Wednesday 11 August 2010

Running Successful Meetings - Pattern 2.4

Today I wanted to write a post about one of the 63 Patterns. I was planning to write about Critical Thinking (1.2) . But then I put my hands on the keys at sunrise this morning and this is what came out. As Erik said in his post on permaculture and growing veg: what you do is not always what you plan.

At first in Transition you go to a lot of meetings. Meetings are Transition for a while. You learn quickly about facilitation and go-rounds, about plenaries and agendas. You discover the joy of being able to share the richness of your experience, of being listened to. Sitting in a circle in the first days of the Heart and Soul group in 2008 it felt everything was possible. That the butterfly that was talked about in so many of the books we were reading at the time was forming itself in the room. We’re the imaginal buds, we said and laughed.

Later you discover the joy of sharing food and visiting each other’s houses. However you can’t help but notice how some people are eloquent and committed and some seem just there for the ride and are not interested in change, or doing any inner or outer work. Sometimes some of that talking gets on your nerves. Sometime you get on people’s nerves. There’s a tension between consensus and control. Between the people who want Transition to be part of the conventional world, and those who feel we should be starting over. After a while you think maybe this group thing isn’t the best way to get on. Shouldn’t we be doing something together?

Sometimes those meetings we all went to worked beautifully, and sometimes they really didn’t. People clashed. There were unbearable tensions, “atmospheres” someone called then. That’s a good word. It conveys the feeling-tone that came out as ancient power struggles enacted themselves in the room. As loud voices and strong wills quelled projects and good intentions. That dinobrain at work ensuring that the world would not change. People left. I left. The elephant remained in the room.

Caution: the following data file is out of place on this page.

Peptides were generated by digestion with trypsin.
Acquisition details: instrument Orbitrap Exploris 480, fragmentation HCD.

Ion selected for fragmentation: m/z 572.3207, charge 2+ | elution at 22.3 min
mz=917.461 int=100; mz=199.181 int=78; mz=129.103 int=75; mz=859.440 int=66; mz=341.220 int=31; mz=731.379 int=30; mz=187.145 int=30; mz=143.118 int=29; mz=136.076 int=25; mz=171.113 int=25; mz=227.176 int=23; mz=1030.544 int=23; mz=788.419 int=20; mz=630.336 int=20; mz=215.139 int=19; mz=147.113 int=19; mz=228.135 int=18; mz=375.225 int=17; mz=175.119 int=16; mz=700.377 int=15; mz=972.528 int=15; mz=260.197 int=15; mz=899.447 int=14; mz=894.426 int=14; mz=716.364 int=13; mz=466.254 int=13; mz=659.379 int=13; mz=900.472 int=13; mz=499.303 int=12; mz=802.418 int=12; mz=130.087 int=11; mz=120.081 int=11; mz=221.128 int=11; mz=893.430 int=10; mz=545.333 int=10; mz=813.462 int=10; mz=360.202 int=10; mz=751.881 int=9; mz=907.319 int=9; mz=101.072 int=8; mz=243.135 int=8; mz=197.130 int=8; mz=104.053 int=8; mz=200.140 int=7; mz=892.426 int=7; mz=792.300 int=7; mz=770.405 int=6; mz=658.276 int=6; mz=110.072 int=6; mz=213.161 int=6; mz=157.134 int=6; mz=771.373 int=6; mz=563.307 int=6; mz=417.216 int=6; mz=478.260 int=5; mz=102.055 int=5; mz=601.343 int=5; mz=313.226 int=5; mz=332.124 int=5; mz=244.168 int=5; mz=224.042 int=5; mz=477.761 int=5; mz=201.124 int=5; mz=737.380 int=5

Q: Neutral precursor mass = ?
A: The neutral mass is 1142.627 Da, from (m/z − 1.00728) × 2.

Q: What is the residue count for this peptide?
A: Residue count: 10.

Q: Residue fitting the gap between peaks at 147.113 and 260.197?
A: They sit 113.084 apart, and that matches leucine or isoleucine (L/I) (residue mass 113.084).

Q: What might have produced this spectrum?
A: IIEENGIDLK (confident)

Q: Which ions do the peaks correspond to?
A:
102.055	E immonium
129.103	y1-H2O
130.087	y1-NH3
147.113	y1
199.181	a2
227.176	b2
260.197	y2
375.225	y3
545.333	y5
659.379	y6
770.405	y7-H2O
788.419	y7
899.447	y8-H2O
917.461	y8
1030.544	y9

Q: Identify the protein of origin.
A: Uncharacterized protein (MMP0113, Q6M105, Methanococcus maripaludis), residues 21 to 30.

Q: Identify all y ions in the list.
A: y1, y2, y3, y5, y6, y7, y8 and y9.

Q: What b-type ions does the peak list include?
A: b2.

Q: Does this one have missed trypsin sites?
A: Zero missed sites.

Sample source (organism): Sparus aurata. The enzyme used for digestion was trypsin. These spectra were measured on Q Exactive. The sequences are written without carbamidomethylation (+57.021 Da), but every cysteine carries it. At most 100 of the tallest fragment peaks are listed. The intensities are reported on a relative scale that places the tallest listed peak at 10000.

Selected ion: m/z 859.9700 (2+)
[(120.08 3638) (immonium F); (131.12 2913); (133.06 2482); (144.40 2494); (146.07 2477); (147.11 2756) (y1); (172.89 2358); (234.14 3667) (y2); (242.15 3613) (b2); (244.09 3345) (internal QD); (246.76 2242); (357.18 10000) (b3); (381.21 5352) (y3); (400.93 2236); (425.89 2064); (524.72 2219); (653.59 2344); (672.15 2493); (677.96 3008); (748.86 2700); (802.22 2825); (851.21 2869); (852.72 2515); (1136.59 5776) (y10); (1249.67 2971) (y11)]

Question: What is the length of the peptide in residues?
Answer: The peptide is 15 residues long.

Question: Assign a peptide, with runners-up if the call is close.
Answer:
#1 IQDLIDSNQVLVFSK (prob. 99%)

There was a poem I always felt like quoting, but never got round to it. It’s called A Ritual To Read To Each Other by the American poet, William Stafford:

If you don’t know the kind of person I am
And I don’t know the kind of person you are
A pattern that others made may prevail in the world
and following the wrong god home we may miss our star

We have to know what kind of people we are lest we get lost in the dark. And that’s a hard thing to do in a group. Especially one that is based on a new idea, rather than a traditional kinship. It feels like Transition could hold us with its great sense of possibility, the way it opens everything up. And it does for a while. Just as the “technologies” of open space and the friendly sharing of food in each other’s houses kept us meeting. But those feelings of cameraderie are not strong or deep enough for the shifts we need to make. We need to bust out of individualistic thinking and not be dependent on each other for emotional support. It’s easy to be superficial in a group for the sake of fellowship, to go along with what everyone else is saying so as not to be excluded and cast as the “difficult person”. To conform to prevailing patterns that fit the old meeting rooms we sit in. What’s not easy is to find a medium in which our common destiny is realised.

We can meet and get through the agenda. We can design community events and discuss what kind of legal structure we should adopt. But to really establish these 63 Patterns without being ousted by those kept in place by an old antagonistic mindset, we need to meet as people-in-Transition. We need to think together, as opposed to sounding off as isolated units in a group.

Last week Gary came over and we sat in the entrance of the tent and discussed Transition and conflict for five hours. It was a successful meeting. There were no clashes or tensions. We felt expanded and not constricted in each other's company. You could say it was because our difficulites were the same and we had the same feeling for Transition (as well as being an occassional blogger and founder of Transition Diss, Gary is a trustee of the Network). Because we shared similar territories, originating from big cities (New York and London) and had spent our lives working in communications. Or loved dancing, or because our conversation happened by the sea, in a garden outdoors.

But mostly I think it’s because we put our heads together and looked at the situation from a big perspective. We were awake to the fragility of the moment. We are all part of an intelligence, Gary was saying, that is moving from competition towards co-operation.There’s a lot of space in that idea. That’s a neo-cortex conversation if you engage in it. Most of all it’s realising that for meetings to run successfully, we first need to meet.

Imagine if twelve people could think co-operatively, or a whole community. Or the world.

Meetings in Transition: first Transition East meeting in 2008, Downham Market; Transition Circle - Strangers group talking about Resilience, June 2010; meeting tonm Harper at Frank's Bar to discuss bee and sunflower class, March; working party building the Bungay Library Community Garden, July; Bungay Comnunity Bees in communication by Mike Southern; A Ritual to Read to Each Other by William Stafford. from Stories that could be True: New and Collected Poems (Harper and Row, 1977)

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